What prompts an already way-too-busy person to start a blog? In my case, it’s a love of words, writing, and the world’s wonders… and, evidently, a desire to express myself through alliteration. Seriously, though – there’s so much to discover and discuss. So that’s the “literary” part. What’s “lunchbox,” then? A few portable bites for sustenance.
The Printers Row Lit Fest is more like a feast. This two-day event attracted thousands despite the drizzly weather, with dozens of booths featuring publishers, booksellers, authors, and more. Used books and other bargains seemed to attract the biggest crowds. Here’s what I bought: Disobedience (Jane Hamilton– reliably good), Writers Harvest (short stories edited by Ethan Canin), Requiem for an Assassin (Barry Eisler, featuring his Japanese-American hitman), and Missing (short stories, edited by Amy Alessio, all about missing persons). Also 2 t-shirts with the Printers Row LitFest 2009 logo. ($2 each, too good to pass up)
Even better than buying books were two sessions at the center stage: First, Richard Christiansen interviewed Chicago playwrights Tracy Letts (August Osage County, Superior Doughnuts) and Mary Zimmerman (Metamorphases, Arabian Nights). Not surprisingly, these experts in telling a story through the spoken word were spell-binding. Theater critic Christiansen’s questions were insightful and I came away determined to not only see the plays, but read Christiansen’s book!
Mary Schmich of the Chicago Tribune interviewed Oak Park’s Elizabeth Berg (latest book – Home Safe) and Liz Strout (Olive Kitteridge). All three were funny and articulate, and the jam-packed room of (mostly) women lined up at the microphone to ask questions. Berg explained that her books were about love, loss, longing, and lasagna. Strout: “What she said. But no lasagna.”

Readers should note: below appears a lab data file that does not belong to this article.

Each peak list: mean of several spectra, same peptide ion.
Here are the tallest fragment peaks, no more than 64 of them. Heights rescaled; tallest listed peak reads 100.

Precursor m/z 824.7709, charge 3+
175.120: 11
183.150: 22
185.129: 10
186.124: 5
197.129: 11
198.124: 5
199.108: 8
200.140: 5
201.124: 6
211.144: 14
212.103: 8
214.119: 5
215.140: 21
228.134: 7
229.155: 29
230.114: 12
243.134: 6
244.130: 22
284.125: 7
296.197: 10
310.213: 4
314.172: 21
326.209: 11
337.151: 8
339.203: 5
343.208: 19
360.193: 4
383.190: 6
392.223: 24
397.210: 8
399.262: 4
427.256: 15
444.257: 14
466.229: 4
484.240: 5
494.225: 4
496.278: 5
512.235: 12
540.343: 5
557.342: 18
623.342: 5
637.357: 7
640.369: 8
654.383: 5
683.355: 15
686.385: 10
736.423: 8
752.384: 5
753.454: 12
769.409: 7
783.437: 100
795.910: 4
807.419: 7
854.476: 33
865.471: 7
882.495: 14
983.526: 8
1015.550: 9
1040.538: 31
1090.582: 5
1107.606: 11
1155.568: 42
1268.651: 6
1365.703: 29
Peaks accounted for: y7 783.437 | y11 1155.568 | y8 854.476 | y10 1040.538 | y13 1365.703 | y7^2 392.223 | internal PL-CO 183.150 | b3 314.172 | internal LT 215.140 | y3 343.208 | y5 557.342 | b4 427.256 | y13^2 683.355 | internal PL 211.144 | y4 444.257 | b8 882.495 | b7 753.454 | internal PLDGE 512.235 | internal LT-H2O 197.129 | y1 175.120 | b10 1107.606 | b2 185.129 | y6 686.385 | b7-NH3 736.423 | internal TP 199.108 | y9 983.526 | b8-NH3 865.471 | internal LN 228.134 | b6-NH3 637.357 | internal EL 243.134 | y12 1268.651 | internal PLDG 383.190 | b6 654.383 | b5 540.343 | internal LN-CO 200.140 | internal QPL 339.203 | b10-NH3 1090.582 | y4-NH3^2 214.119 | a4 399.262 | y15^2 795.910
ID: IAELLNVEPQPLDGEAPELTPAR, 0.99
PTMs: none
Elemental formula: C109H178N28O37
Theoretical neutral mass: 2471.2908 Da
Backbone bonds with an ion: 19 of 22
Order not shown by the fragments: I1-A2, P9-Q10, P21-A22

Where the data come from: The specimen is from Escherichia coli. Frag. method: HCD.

Of course, the best part of my Lit Fest trip was sharing the day with a good friend! Finding a good book is even more fun when someone standing next to you says, “Yeah, I read that, it’s great – get it!” I recommended Three Junes to Anne – couldn’t believe she hadn’t read it yet. We laughed over the cookbook How to Cook Everything. (I really need one titled How to Cook Anything.) We managed to get turned around – all those white tents look alike – and only realized we were going the wrong way when I saw a dessert cookbook with a great big apple pie on the front – “Hey, we’ve been here before, I remember that pie!” And, of course, when you are “booked out,” it’s always good to be with someone who is comfortable pointing out and admiring the various dogs. There were dozens, mostly of the small, city variety.
What I didn’t get into: kids’ stuff, poetry, graphic novels, rare books or signed first editions. But there were plenty of people on hand who did! Art and photography books were there, too, as well as some actual art and actual photography.
Lit Fest is in a great neighborhood, lots of interesting architecture, non-chain restaurants, and of course, a couple of great bookstores – which makes a trip even on a non-Lit Fest weekend worthwhile. This year was the 25th such event… I’ll be there for 26. Hope you will, too!